FSWeekend is one of the most significant get-togethers in the flight simulation community. And its origin history is fascinating. In 1991 a dedicated group of flight simmers gathered under the name “Interstate” as a local community gathering. The dedicated simmers brought their computers and setups and flew together. They held an old classic LAN party for flight simmers where they wrote their own LAN software to fly in competition challenges against each other. In a sense, they pioneered online flying, and perhaps the best-known name today, Mathijs Kok from PMDG, was a very central part of these early years and has since been Flight Simulation history. 

A young Mathjis Kok can be seen central left. (Photo from fshistory.simflight.com)

“Interstate 1” occurred on August 28, 1991, in Mathijs Kok's living room in Amsterdam. The event was organised as a race between the participants, where they were instructed to fly in stages along the east coast of the US from N.E. Philadelphia to Congo Town in the Bahamas using subLOGIC's USA East scenery. While only the default Cessna 182GR was at their disposal, the organisers introduced challenges like bad weather along the way. There was no fixed route, and the stages lasted a maximum of 1.5 hours with breaks of at least 5 minutes. The total duration was approximately 12 hours. There were two teams of 8 pilots each, who all had to fly one leg each based on a flight plan the sim pilots submitted in advance. The team captains flew the final leg. The event was hosted and organised by Mathijs Kok and Hans Hoekstra, who delivered their ATC by walking around to the different pilots.

(Image taken from fshistory.simflight.com)

These Interstate events became a tradition, and throughout the 1990s, events were held at different locations, both in the Netherlands and Europe. The events became more organised as they grew, and different Flightsim groups attended and hosted them. Lectures were held on everything aviation-related, and at one point, they started engaging event designers to create intricate and custom “adventure races” and challenges for the participants. 1995 marked the first year of the “full weekend” events. It was organised with participants from Germany, Belgium, the United Kingdom, and the USA. This event had approximately 1500 attendees and was most likely the largest of this era.

In 1996 and 1997, however, there were no large FS meetings or Interstate races in the Netherlands. Instead, there were local races and international FSFAN Interstate races abroad. But in 1998, the “Friends of the Aviodrome” foundation revived the Flight Simulator Days in the Netherlands. Together with DFSO (Dutch Flight Sim Organisation), they recreated what would continue as FSWeekend from 1999 until now. The philosophy behind the event in 1999 differentiated a lot from that of the previous events since there were no lectures or races. At this time, the entire Flight Simulator world had changed. With the Internet, home computers, peripherals, and the all-around accessibility to simulation in general, not to mention the launch of Microsoft Flight Simulator 2000, many new and more casual simmers entered the hobby. For hardcore enthusiasts, online ATC and Virtual Airlines have emerged over the Internet. So, there became less of a need for traditional gatherings.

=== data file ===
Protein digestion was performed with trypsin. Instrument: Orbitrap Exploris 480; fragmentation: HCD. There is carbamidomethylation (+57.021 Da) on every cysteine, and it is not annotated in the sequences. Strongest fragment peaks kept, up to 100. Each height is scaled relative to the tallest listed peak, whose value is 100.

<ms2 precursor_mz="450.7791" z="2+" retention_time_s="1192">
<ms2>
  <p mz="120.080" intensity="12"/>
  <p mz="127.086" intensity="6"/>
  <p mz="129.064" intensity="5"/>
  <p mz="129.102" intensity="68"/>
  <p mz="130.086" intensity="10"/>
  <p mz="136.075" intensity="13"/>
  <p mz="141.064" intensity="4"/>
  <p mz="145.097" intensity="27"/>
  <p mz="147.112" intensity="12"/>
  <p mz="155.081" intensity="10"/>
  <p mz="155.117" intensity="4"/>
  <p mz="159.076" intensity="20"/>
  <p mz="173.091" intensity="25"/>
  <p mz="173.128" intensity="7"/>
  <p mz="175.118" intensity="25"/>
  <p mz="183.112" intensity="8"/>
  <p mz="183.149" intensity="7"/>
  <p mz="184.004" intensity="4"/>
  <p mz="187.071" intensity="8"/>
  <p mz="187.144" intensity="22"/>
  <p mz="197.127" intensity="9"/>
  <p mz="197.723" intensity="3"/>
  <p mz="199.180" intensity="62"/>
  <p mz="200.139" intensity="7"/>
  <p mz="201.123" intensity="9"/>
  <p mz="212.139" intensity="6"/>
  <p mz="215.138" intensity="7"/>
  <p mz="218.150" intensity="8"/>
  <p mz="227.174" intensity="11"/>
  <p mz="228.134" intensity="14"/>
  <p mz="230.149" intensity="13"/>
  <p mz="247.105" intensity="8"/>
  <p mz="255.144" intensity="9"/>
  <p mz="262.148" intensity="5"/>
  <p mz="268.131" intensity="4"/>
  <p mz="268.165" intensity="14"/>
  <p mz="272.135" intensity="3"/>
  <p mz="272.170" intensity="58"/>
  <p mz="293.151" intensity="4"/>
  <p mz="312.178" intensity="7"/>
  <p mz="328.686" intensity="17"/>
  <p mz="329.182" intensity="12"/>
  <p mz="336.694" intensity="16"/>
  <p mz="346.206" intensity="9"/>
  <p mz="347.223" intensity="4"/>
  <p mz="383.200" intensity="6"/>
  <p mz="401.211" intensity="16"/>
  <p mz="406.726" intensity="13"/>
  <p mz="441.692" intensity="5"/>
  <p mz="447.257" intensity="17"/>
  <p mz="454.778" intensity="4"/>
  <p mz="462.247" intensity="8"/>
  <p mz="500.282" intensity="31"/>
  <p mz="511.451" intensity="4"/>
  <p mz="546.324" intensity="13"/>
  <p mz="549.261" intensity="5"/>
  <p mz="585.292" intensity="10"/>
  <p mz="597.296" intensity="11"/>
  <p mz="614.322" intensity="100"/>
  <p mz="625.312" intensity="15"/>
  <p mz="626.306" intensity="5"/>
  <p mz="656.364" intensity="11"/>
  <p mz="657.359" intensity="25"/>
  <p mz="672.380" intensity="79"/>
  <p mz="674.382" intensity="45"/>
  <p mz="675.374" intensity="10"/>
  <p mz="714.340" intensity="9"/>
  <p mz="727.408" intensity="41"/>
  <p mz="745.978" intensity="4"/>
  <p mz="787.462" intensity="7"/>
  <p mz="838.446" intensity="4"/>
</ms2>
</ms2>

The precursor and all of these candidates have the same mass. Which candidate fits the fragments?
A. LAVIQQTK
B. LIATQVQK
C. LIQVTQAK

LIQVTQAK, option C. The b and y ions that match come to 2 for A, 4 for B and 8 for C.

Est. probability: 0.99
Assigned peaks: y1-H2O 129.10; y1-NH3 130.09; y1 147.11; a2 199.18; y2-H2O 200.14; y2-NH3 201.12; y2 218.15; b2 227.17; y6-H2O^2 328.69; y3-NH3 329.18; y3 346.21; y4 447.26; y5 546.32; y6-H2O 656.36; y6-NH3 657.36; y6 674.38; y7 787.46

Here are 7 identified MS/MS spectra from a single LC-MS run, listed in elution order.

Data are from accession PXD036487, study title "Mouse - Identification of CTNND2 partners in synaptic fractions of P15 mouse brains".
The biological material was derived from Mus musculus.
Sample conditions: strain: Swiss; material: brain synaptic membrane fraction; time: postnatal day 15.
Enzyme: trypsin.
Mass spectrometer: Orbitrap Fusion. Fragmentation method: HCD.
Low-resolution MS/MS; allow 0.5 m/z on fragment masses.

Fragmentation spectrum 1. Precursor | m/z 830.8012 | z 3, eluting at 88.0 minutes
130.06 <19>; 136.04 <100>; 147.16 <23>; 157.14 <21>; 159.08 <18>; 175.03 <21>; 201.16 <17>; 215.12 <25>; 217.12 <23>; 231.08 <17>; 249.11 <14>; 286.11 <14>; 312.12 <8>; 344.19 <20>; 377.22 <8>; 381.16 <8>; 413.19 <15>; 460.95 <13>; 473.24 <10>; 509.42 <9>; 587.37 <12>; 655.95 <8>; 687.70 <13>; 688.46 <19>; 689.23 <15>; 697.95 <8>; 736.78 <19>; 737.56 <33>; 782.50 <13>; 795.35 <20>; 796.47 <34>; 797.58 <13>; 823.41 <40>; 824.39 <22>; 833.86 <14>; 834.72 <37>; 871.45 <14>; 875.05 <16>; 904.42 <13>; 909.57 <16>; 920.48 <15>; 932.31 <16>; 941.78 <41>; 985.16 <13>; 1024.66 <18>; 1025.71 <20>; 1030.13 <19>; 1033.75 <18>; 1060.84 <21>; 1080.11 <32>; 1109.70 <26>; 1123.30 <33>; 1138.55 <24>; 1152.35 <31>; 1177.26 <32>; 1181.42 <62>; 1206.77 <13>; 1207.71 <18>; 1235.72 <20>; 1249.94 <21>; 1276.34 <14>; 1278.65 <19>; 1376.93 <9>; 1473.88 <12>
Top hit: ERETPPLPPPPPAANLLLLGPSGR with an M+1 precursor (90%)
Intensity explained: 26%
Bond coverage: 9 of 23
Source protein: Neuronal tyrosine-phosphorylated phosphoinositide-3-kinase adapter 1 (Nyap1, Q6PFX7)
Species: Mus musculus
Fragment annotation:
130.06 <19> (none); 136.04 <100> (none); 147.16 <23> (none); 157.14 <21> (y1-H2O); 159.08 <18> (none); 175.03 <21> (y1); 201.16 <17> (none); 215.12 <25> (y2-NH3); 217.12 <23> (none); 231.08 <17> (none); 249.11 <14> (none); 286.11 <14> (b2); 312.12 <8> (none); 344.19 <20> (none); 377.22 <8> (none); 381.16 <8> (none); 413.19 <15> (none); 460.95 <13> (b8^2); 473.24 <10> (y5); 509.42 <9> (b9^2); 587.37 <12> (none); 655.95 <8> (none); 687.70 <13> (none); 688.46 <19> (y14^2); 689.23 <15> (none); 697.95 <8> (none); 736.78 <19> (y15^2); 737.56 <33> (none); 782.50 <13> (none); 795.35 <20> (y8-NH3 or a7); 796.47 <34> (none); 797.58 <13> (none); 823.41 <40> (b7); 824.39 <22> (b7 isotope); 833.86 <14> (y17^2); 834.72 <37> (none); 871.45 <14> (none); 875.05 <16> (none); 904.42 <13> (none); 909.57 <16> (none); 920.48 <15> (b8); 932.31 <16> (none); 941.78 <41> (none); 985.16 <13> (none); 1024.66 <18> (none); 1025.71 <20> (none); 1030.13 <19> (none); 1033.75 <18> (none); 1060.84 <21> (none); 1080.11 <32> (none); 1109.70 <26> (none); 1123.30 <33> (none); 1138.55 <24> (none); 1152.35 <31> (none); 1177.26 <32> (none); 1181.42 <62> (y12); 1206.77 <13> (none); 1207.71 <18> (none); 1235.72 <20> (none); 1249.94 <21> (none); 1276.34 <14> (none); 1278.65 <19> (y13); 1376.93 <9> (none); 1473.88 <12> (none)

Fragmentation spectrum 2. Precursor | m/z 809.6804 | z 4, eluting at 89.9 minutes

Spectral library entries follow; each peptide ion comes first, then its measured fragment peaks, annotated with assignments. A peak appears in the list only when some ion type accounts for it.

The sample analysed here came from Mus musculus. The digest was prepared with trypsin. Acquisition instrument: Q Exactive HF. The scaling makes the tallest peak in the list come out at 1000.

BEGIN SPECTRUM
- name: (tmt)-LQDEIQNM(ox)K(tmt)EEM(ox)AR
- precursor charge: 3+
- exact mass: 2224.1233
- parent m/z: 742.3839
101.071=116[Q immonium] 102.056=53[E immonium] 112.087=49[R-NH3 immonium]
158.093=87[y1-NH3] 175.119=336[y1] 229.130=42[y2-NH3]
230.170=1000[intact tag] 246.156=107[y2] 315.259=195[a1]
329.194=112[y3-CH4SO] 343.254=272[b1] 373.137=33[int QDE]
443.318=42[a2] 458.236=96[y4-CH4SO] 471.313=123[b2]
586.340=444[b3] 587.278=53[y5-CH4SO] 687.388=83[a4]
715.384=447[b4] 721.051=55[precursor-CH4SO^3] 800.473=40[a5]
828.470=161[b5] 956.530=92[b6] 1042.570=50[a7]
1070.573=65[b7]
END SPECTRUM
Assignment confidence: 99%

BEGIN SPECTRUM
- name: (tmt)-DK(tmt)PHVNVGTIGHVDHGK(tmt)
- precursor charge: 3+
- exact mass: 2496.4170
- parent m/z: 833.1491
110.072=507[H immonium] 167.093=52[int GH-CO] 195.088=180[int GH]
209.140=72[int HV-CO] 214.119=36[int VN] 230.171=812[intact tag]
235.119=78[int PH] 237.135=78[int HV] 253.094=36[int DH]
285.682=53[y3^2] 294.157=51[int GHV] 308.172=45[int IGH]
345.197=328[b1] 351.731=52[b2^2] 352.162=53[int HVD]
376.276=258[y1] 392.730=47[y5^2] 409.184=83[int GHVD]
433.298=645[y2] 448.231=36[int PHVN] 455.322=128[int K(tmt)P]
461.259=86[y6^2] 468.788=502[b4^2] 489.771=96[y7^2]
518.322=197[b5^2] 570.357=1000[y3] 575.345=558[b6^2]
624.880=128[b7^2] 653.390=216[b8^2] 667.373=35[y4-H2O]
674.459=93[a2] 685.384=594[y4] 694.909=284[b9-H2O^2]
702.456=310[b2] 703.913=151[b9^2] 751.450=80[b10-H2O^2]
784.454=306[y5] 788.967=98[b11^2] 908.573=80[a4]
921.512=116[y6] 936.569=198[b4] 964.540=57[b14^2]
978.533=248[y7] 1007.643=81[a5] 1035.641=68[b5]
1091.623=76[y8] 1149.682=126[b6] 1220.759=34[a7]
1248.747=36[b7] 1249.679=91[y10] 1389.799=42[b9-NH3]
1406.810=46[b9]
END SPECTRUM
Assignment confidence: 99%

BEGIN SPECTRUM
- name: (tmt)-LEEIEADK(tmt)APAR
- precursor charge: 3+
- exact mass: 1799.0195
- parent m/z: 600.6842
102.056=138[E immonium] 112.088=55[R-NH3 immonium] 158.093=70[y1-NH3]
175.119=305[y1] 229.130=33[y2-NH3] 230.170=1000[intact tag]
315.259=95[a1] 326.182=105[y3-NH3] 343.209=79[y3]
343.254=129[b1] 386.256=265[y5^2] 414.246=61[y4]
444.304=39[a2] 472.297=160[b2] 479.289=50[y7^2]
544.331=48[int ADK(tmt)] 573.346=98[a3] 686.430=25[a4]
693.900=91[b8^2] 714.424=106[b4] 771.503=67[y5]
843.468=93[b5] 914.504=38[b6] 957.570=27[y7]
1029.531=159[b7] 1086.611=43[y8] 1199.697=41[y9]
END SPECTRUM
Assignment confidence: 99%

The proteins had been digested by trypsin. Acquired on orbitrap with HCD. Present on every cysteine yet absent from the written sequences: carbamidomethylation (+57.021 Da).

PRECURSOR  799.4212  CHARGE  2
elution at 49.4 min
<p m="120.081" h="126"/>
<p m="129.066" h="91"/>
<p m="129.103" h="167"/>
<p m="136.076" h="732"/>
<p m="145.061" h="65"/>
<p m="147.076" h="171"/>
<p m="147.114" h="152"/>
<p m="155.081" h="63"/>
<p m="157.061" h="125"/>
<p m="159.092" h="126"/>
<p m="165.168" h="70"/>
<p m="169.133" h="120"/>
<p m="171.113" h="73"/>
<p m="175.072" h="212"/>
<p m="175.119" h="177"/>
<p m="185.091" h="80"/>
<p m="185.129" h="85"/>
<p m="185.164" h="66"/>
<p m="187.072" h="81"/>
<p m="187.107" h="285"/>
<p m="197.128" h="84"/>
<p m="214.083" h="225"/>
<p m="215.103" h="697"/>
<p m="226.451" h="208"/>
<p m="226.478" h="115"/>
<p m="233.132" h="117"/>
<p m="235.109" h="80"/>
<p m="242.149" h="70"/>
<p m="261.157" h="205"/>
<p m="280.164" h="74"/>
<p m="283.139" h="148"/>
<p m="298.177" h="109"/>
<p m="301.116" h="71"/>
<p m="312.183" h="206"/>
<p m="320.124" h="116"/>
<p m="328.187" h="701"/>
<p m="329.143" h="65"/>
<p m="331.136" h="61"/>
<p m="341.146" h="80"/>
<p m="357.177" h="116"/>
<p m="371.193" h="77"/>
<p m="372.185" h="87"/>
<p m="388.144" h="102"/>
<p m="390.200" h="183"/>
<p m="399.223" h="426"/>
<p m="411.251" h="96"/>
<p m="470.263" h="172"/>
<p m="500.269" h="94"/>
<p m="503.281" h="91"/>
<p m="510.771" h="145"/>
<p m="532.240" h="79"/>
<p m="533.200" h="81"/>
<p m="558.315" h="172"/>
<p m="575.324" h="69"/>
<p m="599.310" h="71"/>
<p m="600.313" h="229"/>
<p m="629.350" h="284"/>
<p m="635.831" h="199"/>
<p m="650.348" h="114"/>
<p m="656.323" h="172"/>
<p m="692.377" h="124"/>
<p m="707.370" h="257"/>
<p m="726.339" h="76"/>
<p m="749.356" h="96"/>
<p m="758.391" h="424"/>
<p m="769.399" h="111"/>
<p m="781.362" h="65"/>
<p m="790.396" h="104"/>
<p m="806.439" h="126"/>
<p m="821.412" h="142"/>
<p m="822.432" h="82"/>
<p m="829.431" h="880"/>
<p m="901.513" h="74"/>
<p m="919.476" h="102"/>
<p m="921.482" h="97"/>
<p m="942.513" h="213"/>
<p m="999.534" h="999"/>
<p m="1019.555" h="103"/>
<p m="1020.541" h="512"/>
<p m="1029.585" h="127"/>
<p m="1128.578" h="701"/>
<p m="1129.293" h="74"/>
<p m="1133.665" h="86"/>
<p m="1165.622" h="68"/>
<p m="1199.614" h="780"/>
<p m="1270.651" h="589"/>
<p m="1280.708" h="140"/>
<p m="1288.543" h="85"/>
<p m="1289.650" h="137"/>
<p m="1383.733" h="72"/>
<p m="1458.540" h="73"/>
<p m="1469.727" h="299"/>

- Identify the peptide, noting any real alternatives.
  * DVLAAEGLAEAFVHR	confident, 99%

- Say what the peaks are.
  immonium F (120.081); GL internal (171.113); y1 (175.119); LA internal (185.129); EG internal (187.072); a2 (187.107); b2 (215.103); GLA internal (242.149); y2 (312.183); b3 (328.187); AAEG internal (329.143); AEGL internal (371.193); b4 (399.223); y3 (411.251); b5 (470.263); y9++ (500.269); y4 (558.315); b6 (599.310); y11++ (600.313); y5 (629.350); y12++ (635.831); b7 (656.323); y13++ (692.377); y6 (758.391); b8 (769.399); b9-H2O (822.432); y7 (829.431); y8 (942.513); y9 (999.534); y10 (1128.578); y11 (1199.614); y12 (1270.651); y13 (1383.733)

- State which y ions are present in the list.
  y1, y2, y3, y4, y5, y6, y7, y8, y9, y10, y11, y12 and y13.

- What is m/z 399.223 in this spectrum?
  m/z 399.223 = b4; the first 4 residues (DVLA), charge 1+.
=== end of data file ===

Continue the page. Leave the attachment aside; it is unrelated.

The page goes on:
If you speak Dutch (or don’t mind using Google translator) you can find a full flight simulation history and event descriptions here: LINK
For a broader history of flight simulation you can visit this site.

Both seems to be stuck in 1995 design expression, so don't expect a design buffet, but they are functional and give a good overview of our hobby's history.


This year's event marked the 19th consecutive event in a row, which was only interrupted two times: by the move of the Museum from Schiphol to Lelystad in 2003 and the closure during the pandemic. Twenty years later, and after 17 years of organising the event, Frans Broekhuijsen retired in 2023. Up until this point, the event had focused on the Dutch community. Simmers worldwide attended, but invitations and all information were in Dutch. This changed under the new leadership of Niels Voogd and Jannes van Gestel this year, and it attracted a much larger audience as a result. Also, in the absence of Cosford as the best-known European event, the hunger for a new and pure flightsim convention contributed to a massive surge of attendees. Still, FSWeekend has historically attracted over 3,000 visitors annually, which shows how large the flight simulation community is central Europe and the Netherlands in particular. This year, however, the event has had close to 5000 visitors over the weekend, around 1500 more than usual. On Saturday, the restaurant was all out of Hamburgers in the early afternoon and for Sunday they had to change the menu completely to serve what they were able to get a hold of. And it was delicious. I don't think anybody noticed any struggle from the event and museum crew. Impressive work.

I sadly don't remember when this simulator is from. I remember being surprised. (1978?) It has been "patch upgraded" here and there through out the years but works perfectly. Today it runs a 737 in P3D with a 747 Throttle Quadrant and an DC9 overhead Panel (If I recall correctly). This is a permanent installation at the museum and we were invited in for a test run.